H-2A wage rates published by the Department of Labor ( Data courtesy Department of Labor; Graphic by Brooke Park )

Seeking to stop higher 2019 wage rates for the H-2A guest worker program, the National Council of Agricultural Employers has filed a court action against the Department of Labor.

The Washington, D.C.-based NCAE said in a news release that it asked the federal district court for the District of Columbia to enjoin the U.S. Department of Labor from implementing new Adverse Effective Wage Rates for 2019.

The Department of Labor recently published the 2019 adverse effective wage rates, which dictate minimum wage rates for the H-2A program.

The 2019 adverse effect wage rate for California is $13.92 per hour, up 5.6% compared with $13.18 per hour last year. For Washington state, the 2019 adverse effect wage rate is $15.03 per hour, up 6.4% from $14.12 per hour in 2018. The 2019 wage rage for Colorado was $13.13 per hour, up 22.8% from just $10.69 per hour in 2018.

The overall national average adverse effect wage rate for 2019 is $12.96 per hour, up 6.2% compared with $12.20 per hour a year ago.

In the filing, the NCAE states that the group “bring this action seeking emergency relief from the Department of Labor’s plan to impose arbitrary and unsubstantiated cost increases on American farms and ranches. The Department’s actions are contrary to the directions and intentions of Congress and must be enjoined as soon as possible to avoid disastrous and irreparable outcomes.”

Michael Marsh, president and CEO of the NCAE, said in the release that the adverse effect wage rate is designed so that domestic U. S. workers will not be adversely affected by the employment of temporary agricultural workers under the H-2A visa program.

“Yet DOL has not offered any data to demonstrate adverse effect and instead has simply imposed additional costs on family farmers and ranchers who have no means to recoup these costs from the marketplace putting their families’ futures in jeopardy,” Marsh said in the release.

Late last year, NCAE had written a letter to the Secretaries of Agriculture and Labor asking that they intervene in not implementing the 2019 adverse effect wage rate, which the group called “unsustainable.”

The release said NCAE has been working with Congress to direct the Department of Labor and Department of Agriculture to conduct an analysis of whether any adverse effect exists and share that analysis prior to a determination on program criteria.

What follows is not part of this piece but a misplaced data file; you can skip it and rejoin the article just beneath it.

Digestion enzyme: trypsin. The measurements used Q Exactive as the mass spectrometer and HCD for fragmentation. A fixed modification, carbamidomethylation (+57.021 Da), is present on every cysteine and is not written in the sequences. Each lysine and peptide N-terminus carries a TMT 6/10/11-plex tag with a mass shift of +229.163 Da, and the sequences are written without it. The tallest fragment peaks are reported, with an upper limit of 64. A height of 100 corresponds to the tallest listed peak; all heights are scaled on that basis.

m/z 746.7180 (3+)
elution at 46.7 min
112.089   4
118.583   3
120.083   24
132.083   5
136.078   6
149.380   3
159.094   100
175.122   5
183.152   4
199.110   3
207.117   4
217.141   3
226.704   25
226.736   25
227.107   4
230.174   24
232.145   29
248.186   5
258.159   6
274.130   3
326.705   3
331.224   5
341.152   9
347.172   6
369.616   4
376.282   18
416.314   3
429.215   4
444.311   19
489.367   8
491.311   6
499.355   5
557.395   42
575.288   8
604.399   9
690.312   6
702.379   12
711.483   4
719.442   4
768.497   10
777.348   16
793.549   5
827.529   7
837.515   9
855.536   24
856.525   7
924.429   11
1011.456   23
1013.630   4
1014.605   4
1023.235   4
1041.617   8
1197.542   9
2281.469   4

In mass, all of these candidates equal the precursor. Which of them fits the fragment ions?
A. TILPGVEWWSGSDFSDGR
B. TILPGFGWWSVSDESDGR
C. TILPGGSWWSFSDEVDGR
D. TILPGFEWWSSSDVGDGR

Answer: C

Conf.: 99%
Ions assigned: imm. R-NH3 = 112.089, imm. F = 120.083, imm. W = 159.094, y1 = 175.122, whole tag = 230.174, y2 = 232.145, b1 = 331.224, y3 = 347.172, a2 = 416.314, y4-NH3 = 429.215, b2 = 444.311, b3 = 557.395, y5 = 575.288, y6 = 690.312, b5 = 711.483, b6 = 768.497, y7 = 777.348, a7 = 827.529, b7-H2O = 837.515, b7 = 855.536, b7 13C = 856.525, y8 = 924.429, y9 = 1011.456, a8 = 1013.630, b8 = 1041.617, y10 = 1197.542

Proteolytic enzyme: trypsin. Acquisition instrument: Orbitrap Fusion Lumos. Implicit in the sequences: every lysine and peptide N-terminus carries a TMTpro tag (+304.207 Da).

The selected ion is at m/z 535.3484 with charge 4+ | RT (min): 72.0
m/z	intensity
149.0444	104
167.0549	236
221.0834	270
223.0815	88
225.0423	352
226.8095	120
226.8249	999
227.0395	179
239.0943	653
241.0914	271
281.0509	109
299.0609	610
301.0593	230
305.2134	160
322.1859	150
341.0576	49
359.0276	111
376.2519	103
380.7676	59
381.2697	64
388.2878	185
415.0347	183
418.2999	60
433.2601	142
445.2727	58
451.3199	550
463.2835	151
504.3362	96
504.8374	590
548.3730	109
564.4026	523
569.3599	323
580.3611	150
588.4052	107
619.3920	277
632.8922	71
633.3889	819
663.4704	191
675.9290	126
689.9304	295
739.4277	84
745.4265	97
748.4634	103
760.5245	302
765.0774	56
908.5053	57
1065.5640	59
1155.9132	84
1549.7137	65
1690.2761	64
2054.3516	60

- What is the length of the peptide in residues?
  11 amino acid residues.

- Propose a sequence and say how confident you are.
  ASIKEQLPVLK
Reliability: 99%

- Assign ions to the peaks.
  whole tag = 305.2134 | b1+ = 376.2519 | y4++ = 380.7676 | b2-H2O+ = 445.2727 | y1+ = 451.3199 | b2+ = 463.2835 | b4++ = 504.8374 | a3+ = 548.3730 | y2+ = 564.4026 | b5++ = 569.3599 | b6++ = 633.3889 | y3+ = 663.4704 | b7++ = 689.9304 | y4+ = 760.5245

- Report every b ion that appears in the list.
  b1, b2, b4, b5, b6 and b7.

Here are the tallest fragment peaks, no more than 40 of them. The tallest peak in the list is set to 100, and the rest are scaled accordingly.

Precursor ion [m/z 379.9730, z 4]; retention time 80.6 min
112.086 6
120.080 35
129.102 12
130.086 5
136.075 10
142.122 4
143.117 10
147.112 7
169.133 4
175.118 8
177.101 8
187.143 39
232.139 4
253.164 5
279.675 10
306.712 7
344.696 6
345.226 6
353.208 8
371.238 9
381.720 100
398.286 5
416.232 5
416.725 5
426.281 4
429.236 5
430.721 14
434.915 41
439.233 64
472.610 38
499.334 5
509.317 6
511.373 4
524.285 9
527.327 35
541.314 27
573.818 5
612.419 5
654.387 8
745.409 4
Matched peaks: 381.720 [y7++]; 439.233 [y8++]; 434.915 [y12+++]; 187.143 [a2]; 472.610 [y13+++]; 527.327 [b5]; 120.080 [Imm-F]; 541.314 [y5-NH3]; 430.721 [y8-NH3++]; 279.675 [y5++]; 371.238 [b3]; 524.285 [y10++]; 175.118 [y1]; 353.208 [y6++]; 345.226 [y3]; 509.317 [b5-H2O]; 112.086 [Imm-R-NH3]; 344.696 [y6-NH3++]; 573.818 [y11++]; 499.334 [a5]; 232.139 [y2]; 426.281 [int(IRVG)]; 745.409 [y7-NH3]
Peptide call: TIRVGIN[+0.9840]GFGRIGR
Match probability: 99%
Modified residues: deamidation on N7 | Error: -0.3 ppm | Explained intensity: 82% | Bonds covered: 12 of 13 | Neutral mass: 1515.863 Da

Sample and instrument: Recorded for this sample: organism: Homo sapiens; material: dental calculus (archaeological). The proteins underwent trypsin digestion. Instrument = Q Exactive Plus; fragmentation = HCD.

Marsh said in the release that users of the guest worker program must have wage relief.

“A requirement to pay a premium wage should, at a minimum, come with a finding that U.S. workers “similarly employed” would actually be “adversely affected” by the employment of H-2A workers at some other rate,” he said in the release.
 

 
Comments
Submitted by kerr lee on Tue, 01/08/2019 - 15:54

So the NCAE is not in agreement with the idea that cheap foreign labor adversely affects the wages of US workers. Does this jeopardize the use of the same rationale for disparaging illegal immigrants or are illegal immigrants only gang members? No farm workers in that set?

Submitted by Tony Emmi on Tue, 01/08/2019 - 21:41

Few US workers will take the farm positions that are needed. I have tried for 27 years now. It would be much cheaper for me to field a domestic work force rather than an H2A work force. Using the H2A program was the worst business decision I ever made but it was my last shot at having a steady reliable crew on the farm. Unfortunately, because of destructive policy and regulation such as the adverse effect wage rate, the third generation of our 300 acre fruit and vegetable farm will be the last generation to farm.

Submitted by Paul Miller on Wed, 01/09/2019 - 09:06

How does the average producer of any commodity recoup increasing costs? You raise prices, right? The real problem with these increased production costs is that retailers continue to fight eachother to be the cheapest on the block. Because of that consumers demand cheaper prices continuously. SO we are out here fighting with rising labor, water and distribution costs but they are fighting on the opposite end of the distribution chain for lower prices to sell the products whose production costs continually go up. People deserve to make a decent wage for their labor but we deserve a fair price for our products too. If we could raise our prices, we could absorb these cost increases.

Submitted by MAR on Wed, 01/09/2019 - 10:55

You hit the nail on the head. The real problem is at the top (supermarkets, retailers), not at the bottom.

In reply to by Paul Miller (not verified)

Submitted by Amigo on Sat, 01/12/2019 - 11:33

Mexico's minimum wage of $5.00 per day has prompted big farm corporations to abandon the US for Mexico. The US farmer cannot compete with the farms in Mexico, so we loose the ability to grower our own food source in this country. No big deal right? Take a look at the recent trends in trade with Mexico of fruits and vegetables versus what they were 10 years ago. It's a huge deal. It's a national security issue!